The second part of our guide to getting your child’s spelling SATs-ready by May.
As with so many things, when it comes to spelling, practice makes perfect. By devoting as little as five minutes a day to spelling practice, you could help your child improve their spelling in time for the Year 6 SATs. But you’ll need the right strategies up your sleeve. In the second part of our round-up of techniques you can use to support your child’s spelling at home, we offer advice on five more approaches.
6. Write, write and write again
There is a lot of value in writing words (correctly!) several times to help memorise them. This technique is especially effective if the words are written in joined-up handwriting, which helps the child develop a memory of what the word ‘feels like’ to write. This is a great technique for kinaesthetic learners – children who learn through activity.
7. Look for words within words
This strategy is ideal for learning tricky words that don’t play by normal spelling rules – and homophones (words that sound the same but have different meanings and/or spellings). The word ‘believe’ contains the word ‘lie’. Would you believe someone who told a lie? ‘Hear’ contains the word ‘ear’ and you use your ears to hear, which sets it apart from ‘here’. And, of course, ‘here’ is found in ‘there’, which pairs up these two words nicely. These sorts of connections can act as a powerful memory aid.
8. Dissect words
It can be helpful to draw attention to the way words are put together and can be broken down into parts, especially if your child is trying to learn words with prefixes (extra bits at the beginning like 'un' in 'unnecessary') or suffixes (extra bits at the end like 'tion' in 'contradiction'). You can even use scissors to cut up words, look at the parts and put them back together.
The dissection technique is also handy for learning the spelling of 'compound' words (words made of two words joined together) such as 'lightweight' or 'doughnut'.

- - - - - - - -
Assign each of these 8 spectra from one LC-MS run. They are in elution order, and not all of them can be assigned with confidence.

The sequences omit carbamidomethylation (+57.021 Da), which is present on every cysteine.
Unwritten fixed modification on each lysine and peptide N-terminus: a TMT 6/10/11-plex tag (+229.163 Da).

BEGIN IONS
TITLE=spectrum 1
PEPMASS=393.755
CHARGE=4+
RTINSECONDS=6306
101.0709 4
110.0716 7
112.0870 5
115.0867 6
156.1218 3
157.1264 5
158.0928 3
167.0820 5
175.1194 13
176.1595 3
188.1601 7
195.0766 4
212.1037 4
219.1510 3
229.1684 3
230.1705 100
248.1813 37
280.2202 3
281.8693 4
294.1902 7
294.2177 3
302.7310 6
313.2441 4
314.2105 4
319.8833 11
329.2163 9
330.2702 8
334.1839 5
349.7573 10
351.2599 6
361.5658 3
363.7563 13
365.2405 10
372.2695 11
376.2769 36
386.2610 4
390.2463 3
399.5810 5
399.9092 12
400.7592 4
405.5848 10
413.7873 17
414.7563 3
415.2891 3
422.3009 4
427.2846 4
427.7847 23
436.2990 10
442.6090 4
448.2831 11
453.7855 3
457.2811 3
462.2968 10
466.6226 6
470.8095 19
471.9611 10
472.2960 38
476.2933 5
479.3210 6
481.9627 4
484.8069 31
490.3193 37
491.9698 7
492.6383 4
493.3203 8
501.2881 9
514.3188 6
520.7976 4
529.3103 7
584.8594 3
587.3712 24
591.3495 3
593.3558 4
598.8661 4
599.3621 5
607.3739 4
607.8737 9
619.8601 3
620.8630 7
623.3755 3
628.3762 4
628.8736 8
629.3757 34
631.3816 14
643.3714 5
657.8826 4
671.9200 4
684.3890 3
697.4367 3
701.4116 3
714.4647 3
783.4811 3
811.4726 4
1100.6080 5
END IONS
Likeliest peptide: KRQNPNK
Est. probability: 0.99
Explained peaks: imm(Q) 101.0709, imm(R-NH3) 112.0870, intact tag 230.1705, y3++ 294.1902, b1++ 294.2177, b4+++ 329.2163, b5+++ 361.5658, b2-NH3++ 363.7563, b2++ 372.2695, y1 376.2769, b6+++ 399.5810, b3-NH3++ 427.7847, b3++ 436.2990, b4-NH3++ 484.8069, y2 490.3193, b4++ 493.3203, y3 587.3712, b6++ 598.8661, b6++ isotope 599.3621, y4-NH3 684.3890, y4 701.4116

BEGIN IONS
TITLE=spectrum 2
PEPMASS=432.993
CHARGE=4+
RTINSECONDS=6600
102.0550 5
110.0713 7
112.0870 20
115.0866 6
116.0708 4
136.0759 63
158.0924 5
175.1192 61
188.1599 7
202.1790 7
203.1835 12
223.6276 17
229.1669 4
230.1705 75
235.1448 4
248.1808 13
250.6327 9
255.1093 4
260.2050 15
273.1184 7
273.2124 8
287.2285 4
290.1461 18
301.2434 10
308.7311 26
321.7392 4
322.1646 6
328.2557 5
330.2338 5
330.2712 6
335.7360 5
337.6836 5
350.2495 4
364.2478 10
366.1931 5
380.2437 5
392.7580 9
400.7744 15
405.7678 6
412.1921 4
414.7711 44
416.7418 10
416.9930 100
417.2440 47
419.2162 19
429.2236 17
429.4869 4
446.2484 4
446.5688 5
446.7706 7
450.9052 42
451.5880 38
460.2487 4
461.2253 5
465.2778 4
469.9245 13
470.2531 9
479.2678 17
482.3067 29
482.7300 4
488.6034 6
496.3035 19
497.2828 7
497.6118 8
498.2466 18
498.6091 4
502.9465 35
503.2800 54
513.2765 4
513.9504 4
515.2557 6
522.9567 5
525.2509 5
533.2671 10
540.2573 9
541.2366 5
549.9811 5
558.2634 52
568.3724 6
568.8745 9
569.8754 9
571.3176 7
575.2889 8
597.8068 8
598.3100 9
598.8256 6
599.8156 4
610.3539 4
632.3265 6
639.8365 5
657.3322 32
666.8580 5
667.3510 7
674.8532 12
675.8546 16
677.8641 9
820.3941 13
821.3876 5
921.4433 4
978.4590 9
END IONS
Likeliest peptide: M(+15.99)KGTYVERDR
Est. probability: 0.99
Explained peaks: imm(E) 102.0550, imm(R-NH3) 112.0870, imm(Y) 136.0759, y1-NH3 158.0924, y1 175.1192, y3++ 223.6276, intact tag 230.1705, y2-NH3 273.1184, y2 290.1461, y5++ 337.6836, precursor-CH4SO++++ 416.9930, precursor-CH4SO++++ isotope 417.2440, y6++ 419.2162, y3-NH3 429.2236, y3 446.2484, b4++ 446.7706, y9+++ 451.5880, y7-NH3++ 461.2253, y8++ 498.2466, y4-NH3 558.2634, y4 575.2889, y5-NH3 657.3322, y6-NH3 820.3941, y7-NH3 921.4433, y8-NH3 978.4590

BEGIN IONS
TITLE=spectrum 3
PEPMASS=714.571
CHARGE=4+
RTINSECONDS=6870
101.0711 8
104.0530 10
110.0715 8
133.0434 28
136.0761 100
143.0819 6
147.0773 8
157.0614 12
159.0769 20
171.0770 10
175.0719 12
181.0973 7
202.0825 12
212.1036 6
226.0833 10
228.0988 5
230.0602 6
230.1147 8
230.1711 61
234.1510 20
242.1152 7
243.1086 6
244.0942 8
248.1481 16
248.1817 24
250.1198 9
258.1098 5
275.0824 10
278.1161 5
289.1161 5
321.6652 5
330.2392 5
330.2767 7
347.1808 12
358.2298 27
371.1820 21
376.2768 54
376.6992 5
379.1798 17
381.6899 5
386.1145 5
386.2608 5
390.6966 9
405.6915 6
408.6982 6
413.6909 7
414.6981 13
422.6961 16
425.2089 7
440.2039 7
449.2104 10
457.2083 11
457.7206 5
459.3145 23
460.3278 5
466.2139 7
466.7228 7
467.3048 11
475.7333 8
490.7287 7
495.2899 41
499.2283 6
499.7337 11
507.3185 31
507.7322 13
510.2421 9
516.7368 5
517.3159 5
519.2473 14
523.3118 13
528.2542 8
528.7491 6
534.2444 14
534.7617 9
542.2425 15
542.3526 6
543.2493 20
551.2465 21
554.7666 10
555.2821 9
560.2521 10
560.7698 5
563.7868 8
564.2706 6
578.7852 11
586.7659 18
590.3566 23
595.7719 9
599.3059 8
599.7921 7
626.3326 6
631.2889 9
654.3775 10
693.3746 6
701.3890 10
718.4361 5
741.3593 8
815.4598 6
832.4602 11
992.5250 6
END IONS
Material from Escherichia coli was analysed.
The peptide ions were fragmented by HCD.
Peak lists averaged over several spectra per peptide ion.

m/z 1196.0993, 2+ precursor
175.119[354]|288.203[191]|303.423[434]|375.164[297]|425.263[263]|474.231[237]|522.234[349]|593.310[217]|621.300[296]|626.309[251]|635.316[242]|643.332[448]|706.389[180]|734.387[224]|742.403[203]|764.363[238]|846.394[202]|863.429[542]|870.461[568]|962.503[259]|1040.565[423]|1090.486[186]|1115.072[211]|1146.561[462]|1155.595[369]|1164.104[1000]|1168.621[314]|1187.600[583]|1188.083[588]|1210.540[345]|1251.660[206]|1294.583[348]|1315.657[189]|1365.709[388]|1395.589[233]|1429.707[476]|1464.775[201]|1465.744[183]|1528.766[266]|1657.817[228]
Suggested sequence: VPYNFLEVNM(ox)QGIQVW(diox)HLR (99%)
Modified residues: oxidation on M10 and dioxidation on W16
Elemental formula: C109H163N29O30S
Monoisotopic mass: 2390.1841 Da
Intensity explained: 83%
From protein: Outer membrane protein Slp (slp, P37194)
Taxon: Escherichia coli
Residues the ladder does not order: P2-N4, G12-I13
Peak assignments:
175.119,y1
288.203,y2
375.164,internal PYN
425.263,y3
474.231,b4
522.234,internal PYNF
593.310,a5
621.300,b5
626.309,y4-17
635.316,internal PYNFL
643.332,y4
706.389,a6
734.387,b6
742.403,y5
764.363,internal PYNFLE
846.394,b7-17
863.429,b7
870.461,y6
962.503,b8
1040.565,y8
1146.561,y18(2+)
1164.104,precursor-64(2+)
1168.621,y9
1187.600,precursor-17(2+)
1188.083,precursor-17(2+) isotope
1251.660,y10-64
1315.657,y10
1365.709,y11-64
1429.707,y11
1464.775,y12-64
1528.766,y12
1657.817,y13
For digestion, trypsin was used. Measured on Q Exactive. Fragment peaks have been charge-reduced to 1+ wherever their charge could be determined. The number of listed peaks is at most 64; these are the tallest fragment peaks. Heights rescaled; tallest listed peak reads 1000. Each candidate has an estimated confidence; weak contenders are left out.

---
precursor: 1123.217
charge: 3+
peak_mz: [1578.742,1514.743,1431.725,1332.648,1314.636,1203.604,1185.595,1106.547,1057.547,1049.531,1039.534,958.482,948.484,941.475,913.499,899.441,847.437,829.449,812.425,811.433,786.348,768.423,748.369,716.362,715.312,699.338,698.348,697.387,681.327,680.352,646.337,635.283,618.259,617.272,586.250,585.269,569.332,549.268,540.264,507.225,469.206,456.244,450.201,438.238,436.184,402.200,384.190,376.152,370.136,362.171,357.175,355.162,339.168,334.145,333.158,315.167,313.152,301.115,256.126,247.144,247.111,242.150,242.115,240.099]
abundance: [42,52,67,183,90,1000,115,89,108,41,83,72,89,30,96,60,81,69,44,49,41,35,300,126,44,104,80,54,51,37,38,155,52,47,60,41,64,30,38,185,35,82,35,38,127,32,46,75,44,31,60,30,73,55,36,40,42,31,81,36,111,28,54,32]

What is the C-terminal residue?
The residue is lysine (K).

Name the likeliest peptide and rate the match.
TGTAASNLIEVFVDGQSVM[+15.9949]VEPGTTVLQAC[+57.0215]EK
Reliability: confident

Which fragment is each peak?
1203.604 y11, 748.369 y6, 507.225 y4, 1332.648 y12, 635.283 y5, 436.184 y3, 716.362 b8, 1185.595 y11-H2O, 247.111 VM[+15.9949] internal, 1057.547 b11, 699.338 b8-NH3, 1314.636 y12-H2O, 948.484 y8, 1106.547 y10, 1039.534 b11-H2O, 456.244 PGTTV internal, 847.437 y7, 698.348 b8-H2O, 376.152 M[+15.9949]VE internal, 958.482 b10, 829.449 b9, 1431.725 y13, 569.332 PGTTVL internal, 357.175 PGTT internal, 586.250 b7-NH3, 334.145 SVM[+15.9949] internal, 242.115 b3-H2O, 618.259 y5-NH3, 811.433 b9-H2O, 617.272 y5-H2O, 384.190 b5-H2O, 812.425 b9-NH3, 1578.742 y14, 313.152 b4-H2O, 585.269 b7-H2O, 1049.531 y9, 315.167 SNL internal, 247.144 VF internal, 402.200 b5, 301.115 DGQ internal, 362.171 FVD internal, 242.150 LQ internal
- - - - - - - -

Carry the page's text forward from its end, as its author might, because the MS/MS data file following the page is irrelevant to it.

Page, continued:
You’ll find all the information you need about prefixes, suffixes and the important spelling rules your child needs to know in the York Notes Complete Revision & Test Practice and Catch-Up Grammar, Punctuation and Spelling books.
9. Use mnemonics to tackle tricky spellings
You probably remember the memory aids you learned at school to master tricky spellings. Many of these are still going strong today. 'Big Elephants Can’t Always Use Small Exits' is still a favourite for learning how to spell 'because'. Help your child make up their own mnemonics to remember tough words.
10. Be creative to encourage reluctant spellers
If you’ve got a reluctant speller on your hands, crack open the glitter pens to liven things up. Tape paper to walls, the floor or even the underneath of tables to make writing spellings more fun or use chalks to write directly on the patio if you don’t mind the mess!
We hope you’ll find the ten tips covered in our two-part guide to spelling revision useful in boosting your child’s confidence – and their spelling ability – in time for this year’s SATs. And we wish them the very best of luck in May!
Emilie Martin is a Primary Education Consultant at York Notes and an experienced primary teacher and English subject leader.